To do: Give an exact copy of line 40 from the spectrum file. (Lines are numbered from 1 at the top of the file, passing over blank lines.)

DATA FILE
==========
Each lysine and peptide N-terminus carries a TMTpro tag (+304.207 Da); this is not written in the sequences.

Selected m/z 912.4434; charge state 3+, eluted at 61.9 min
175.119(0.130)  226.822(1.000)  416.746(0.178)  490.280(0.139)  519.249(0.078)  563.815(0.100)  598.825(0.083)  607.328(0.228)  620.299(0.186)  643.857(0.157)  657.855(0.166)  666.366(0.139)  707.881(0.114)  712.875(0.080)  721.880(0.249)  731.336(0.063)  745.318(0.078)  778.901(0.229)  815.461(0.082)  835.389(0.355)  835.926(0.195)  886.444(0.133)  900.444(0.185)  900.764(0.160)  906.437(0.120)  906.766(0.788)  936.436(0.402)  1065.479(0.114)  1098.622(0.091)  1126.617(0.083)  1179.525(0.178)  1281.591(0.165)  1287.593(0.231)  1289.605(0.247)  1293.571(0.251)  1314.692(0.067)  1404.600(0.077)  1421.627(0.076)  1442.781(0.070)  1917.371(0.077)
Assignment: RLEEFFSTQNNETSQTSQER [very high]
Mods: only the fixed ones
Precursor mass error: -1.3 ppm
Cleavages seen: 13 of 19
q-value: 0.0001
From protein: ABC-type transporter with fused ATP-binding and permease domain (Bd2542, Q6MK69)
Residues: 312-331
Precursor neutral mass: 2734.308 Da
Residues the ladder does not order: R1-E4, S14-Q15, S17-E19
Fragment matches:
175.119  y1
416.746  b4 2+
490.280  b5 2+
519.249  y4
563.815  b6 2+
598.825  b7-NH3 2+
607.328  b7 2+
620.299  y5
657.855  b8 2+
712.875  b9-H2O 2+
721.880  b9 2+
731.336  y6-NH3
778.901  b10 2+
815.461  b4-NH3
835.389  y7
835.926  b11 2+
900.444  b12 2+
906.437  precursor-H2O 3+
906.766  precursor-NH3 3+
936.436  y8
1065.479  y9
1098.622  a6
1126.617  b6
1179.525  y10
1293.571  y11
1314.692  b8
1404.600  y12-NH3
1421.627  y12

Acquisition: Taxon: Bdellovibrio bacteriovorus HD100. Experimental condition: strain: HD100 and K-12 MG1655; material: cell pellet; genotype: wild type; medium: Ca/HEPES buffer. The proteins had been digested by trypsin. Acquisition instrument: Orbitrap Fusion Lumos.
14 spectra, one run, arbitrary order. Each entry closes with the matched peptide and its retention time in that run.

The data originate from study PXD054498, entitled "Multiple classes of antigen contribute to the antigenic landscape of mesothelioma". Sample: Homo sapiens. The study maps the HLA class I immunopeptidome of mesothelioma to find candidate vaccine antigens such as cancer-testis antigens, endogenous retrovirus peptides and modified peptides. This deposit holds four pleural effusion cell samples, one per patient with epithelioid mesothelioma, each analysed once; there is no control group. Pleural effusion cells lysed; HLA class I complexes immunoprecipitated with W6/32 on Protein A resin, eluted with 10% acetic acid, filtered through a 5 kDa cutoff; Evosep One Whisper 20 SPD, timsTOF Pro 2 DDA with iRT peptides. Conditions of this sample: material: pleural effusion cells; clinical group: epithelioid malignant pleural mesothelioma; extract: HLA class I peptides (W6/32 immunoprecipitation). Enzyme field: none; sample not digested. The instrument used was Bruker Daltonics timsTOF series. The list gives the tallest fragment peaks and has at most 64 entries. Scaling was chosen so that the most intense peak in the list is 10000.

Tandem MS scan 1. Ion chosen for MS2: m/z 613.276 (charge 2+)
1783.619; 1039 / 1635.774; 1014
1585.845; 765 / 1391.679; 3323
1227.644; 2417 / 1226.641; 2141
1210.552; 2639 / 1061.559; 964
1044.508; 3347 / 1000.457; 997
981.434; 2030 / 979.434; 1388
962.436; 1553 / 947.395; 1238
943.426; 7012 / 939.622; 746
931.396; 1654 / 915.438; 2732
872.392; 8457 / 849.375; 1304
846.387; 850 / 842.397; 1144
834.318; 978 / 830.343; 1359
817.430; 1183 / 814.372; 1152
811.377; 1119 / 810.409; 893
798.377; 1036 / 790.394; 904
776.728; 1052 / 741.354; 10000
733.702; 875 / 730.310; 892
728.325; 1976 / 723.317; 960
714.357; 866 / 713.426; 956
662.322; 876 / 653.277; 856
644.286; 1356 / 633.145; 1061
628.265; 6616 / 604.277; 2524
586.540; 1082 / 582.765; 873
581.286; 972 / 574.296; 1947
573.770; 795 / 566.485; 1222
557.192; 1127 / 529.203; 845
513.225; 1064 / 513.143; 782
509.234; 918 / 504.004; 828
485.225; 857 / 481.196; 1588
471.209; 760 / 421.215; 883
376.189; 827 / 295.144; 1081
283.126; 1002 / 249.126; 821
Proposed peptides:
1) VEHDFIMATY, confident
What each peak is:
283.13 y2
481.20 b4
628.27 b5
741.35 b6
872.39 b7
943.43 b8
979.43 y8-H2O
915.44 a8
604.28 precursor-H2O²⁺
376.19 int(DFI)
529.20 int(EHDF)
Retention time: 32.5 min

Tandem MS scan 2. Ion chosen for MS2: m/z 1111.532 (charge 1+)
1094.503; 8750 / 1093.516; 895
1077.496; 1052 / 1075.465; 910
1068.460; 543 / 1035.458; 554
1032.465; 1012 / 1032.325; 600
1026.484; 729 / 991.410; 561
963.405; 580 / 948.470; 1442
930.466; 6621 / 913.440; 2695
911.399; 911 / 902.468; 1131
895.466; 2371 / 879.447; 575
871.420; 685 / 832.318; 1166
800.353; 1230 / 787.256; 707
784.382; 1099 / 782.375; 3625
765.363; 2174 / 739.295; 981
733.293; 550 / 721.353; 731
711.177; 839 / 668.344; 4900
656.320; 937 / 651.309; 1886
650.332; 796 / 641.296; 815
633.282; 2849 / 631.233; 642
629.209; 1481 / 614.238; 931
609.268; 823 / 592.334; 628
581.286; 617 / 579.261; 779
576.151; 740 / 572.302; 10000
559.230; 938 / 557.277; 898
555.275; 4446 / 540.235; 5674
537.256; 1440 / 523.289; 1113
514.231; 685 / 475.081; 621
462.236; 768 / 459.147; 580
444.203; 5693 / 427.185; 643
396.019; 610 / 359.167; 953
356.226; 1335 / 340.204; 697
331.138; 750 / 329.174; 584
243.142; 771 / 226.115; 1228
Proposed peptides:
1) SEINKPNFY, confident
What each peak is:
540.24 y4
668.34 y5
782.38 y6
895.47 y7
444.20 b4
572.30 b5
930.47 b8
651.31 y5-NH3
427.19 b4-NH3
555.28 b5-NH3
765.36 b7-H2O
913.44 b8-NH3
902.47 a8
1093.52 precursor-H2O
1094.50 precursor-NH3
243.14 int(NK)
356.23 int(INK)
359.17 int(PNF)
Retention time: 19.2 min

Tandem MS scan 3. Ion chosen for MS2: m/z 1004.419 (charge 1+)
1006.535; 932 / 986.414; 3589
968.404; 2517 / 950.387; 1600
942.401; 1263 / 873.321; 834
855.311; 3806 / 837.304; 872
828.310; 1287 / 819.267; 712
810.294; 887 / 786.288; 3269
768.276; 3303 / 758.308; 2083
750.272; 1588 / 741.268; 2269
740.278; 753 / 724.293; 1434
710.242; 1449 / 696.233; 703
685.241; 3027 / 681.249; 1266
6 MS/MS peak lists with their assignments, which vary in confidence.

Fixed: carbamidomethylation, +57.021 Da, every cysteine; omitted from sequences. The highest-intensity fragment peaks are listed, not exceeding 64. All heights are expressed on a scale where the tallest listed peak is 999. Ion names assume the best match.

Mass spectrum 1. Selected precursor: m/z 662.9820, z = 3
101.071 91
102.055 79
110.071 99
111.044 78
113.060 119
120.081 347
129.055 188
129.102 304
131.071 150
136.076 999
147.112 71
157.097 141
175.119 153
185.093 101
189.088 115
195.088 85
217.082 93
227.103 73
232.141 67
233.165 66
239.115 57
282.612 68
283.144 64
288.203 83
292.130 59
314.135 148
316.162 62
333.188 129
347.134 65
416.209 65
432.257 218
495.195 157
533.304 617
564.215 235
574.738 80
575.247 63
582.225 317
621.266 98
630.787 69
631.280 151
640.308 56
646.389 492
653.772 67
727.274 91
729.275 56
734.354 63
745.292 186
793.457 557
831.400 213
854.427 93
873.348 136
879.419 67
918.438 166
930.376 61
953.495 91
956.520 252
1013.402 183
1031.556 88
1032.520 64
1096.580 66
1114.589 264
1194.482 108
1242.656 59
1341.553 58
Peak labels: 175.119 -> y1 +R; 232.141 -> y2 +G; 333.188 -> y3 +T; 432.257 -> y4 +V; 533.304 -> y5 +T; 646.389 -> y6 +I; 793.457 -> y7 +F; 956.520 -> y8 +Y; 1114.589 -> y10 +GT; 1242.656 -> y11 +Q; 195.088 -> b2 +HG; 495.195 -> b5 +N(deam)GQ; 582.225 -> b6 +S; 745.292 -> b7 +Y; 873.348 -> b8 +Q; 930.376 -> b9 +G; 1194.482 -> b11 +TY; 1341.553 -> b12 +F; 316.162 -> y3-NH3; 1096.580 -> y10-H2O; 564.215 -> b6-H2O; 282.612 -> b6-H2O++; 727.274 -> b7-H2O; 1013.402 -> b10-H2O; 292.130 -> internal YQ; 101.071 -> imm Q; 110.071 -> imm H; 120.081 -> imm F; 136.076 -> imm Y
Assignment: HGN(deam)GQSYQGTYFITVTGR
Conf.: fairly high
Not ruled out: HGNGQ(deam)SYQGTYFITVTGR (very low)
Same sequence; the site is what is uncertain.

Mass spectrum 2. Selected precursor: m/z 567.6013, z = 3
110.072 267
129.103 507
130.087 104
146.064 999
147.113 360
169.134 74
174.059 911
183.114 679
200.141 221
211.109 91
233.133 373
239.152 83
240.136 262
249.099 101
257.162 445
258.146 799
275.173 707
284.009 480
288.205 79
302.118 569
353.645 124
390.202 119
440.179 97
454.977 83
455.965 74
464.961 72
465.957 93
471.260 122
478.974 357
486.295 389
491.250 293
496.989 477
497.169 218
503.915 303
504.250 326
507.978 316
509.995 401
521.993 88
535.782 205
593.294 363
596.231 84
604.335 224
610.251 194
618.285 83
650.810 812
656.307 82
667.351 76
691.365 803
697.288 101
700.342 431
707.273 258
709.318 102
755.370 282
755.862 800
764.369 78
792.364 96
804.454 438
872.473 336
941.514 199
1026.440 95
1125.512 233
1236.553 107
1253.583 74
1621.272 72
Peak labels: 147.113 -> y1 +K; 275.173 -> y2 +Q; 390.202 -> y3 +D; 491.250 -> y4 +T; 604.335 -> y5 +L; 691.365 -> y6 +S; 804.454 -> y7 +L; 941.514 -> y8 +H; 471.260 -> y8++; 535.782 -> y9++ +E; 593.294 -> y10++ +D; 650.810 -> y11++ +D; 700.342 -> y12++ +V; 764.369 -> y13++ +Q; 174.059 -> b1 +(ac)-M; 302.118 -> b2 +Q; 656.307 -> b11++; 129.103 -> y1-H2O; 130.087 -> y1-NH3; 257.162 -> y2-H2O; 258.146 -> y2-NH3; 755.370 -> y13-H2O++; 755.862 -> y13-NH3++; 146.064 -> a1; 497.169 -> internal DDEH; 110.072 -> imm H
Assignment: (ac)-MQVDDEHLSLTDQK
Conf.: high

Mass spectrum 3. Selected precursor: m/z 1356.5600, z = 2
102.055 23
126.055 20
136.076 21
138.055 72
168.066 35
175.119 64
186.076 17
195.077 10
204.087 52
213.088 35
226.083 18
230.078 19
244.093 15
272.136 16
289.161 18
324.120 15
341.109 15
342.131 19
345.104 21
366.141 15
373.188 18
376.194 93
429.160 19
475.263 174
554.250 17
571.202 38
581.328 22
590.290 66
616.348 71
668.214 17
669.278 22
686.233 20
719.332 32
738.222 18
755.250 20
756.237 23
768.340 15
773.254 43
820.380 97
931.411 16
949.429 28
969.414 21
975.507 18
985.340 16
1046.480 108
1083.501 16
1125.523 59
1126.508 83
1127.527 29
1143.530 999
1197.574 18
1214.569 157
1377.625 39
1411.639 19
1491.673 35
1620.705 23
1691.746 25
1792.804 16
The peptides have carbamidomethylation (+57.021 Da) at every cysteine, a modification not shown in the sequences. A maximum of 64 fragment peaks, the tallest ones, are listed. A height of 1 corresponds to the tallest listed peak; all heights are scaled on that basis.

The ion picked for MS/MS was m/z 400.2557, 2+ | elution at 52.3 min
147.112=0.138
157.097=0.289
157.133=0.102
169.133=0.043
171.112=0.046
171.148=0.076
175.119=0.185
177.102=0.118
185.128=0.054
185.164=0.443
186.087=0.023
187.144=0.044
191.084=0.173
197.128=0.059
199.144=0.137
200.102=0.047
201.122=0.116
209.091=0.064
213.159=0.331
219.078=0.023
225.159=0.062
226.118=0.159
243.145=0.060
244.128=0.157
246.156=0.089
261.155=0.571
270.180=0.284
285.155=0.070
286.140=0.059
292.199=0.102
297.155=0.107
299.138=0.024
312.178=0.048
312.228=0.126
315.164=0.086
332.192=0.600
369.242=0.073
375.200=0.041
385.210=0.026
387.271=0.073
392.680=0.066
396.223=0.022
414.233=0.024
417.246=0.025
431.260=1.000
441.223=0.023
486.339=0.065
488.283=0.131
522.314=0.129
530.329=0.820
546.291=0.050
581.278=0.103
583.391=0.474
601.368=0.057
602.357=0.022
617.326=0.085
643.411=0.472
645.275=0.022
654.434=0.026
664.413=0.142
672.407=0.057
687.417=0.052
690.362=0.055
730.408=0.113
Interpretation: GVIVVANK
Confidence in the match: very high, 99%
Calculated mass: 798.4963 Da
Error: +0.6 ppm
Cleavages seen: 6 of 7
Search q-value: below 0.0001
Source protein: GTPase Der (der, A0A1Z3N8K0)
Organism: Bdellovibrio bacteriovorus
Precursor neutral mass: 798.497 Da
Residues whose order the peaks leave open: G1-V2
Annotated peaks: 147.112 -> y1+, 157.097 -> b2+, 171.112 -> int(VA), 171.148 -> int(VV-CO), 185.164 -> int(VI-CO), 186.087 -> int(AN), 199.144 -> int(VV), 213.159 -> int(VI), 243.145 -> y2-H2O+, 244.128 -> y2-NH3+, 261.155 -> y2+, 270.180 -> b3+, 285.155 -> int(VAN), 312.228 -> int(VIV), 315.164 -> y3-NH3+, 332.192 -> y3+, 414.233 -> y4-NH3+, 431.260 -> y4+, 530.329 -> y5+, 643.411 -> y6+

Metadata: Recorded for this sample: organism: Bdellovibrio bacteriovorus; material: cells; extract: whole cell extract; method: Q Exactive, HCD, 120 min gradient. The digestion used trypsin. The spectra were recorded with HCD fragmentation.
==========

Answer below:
1404.600  y12-NH3